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Your Private Relationship: Jesus as Best Friend Forever  

(This is the first segment of the next chapter in the book, Hand in Hand: Deepening Your Relationship with Jesus Christ.  It will be published in the first part of 2017.)

All of us have a private side to our lives.  It is the repository of our sacred beliefs and core values.  We secure our true feelings, opinions, likes and dislikes, worries, fears and impressions within its confines.  Unspoken words, plastic smiles and insincere gestures hide our real thoughts from the world at large.  Sometimes we reveal this side of ourselves to others, but we often conceal it for fear that we might offend, insult or otherwise antagonize other people in our lives.  We curb many of our true expressions and feelings in order to live in peace with others.   

The restraints we put on our actual thoughts are often laughable.  If someone bakes a pie or cooks a dish for us that tastes terrible, we might tell them, “Wow!  That didn’t last long at our house!”  (Meaning: we took one bite and threw it in the garbage.)  If new parents show off their homely baby to us, we might say, “Aw, what a cute little nose!”  (Meaning: “That’s the only thing about that ugly kid that I can compliment!”)  This is the core of comedy.  Professional comedians make real versus polite thoughts their stock in trade.  The rest of us may not lie outright, but neither do we expose our true thoughts.  We equivocate, hem and haw, use euphemisms, change the subject and squirm when we find ourselves on the hot seat.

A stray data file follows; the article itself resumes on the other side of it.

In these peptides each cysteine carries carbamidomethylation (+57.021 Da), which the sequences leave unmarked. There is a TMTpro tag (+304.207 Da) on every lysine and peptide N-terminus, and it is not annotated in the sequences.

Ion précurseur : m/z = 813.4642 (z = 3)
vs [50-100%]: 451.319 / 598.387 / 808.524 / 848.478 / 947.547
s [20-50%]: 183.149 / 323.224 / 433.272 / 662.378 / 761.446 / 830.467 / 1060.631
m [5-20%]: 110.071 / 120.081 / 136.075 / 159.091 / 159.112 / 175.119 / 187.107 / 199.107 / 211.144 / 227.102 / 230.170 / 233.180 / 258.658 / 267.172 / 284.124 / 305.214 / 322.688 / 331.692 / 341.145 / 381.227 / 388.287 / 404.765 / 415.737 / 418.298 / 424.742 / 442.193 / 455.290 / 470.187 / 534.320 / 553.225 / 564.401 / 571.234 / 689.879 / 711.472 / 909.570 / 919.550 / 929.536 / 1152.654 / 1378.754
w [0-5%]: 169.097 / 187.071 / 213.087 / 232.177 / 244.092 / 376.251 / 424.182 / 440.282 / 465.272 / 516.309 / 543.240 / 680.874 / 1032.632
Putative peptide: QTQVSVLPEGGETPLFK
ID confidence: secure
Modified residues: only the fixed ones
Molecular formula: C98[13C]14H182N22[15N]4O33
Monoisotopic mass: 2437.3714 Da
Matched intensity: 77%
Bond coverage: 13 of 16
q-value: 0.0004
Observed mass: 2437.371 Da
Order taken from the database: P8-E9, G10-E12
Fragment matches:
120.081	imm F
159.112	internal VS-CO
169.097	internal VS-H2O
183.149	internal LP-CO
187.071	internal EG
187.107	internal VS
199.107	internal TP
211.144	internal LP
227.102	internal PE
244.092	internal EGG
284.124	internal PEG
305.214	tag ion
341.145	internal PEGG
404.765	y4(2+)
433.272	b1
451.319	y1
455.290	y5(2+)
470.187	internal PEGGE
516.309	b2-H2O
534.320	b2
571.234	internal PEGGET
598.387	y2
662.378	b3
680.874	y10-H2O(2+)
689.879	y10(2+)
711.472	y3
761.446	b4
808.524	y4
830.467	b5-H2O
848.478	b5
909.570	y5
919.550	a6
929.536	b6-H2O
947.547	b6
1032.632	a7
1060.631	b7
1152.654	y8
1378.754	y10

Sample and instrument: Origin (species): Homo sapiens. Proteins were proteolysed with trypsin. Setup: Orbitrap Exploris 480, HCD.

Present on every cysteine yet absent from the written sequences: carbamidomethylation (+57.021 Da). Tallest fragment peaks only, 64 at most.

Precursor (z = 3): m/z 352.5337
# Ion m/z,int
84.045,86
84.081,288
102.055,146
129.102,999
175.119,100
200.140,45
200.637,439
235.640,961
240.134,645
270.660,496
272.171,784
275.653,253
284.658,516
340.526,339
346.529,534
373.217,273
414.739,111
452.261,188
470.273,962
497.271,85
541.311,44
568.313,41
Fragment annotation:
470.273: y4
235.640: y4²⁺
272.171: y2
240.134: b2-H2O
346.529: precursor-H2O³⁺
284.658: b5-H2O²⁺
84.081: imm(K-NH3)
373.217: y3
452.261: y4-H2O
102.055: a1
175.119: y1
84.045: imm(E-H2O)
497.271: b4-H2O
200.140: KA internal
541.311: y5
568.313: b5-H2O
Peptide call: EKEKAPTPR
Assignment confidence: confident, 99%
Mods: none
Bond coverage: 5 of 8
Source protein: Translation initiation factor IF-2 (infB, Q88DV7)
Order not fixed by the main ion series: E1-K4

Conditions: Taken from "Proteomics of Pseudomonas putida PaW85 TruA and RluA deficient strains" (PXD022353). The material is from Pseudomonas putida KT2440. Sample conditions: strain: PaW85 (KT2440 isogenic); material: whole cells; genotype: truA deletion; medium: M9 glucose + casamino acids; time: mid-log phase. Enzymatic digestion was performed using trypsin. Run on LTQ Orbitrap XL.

What is not so humorous is that our private, secret thoughts have the power to shape our souls.  We either act in ways that confirm our private thoughts, a behavior we call authenticity, or we act contrary to our true beliefs, a trait known as cognitive dissonance.  Whichever path we take, our true selves eventually become apparent. For as he thinks in his heart, so is he. Proverbs 23:7. This became the premise for David to write, “Behold, I was brought forth in iniquity, And in sin my mother conceived me. Behold, You desire truth in the inward parts, And in the hidden part You will make me to know wisdom.”  Psalm 51:5-6. Inner truth translates into outward behavior.  But even more importantly, inner truth produces inner joy.  When you forge a private relationship with God—regardless of the price you have to pay for it—you are at peace with your soul. 

Let’s now drill down into these inward parts.  They will not simply appear unless you know what you’re looking for.  Your private relationship with God is built on five elements: confession, transparency, discipline, thought life and authenticity.  No one can maintain an honest relationship with God unless these practices prevail.   


The word from the Greek that is tranlated “confess” is homologeo.   Literally, it means “to say the same thing.” It may be further understood as “agree, admit or acknowledge.” A similar and somewhat more emphatic word is exomologeo, “promise, consent, admit, confess or acknowledge” and from this, “to praise.” (  The normal idea conveyed by confession is that the implicated person agrees with the allegation.  We usually think of confession as an admission of guilt to authorities.   

Nathaniel Hawthorne’s signature work, his nineteeth century classic “The Scarlet Letter,” reveals the destructive nature of unconfessed sin.  Chillingworth, the husband, and Dimmesdale, the guilty minister, both harbored wrongdoing in their hearts for years.  In the convoluted tale of troubled consciences, they both end up emotionally destitute because they discovered the freedom of confession too late to do them any good.  The final sentence of the book reads, “Among many morals which press upon us from the poor minister’s miserable experience, we put only this into a sentence:—’Be true! Be true! Be true! Show freely to the world, if not your worst, yet some trait whereby the worst may be inferred!’”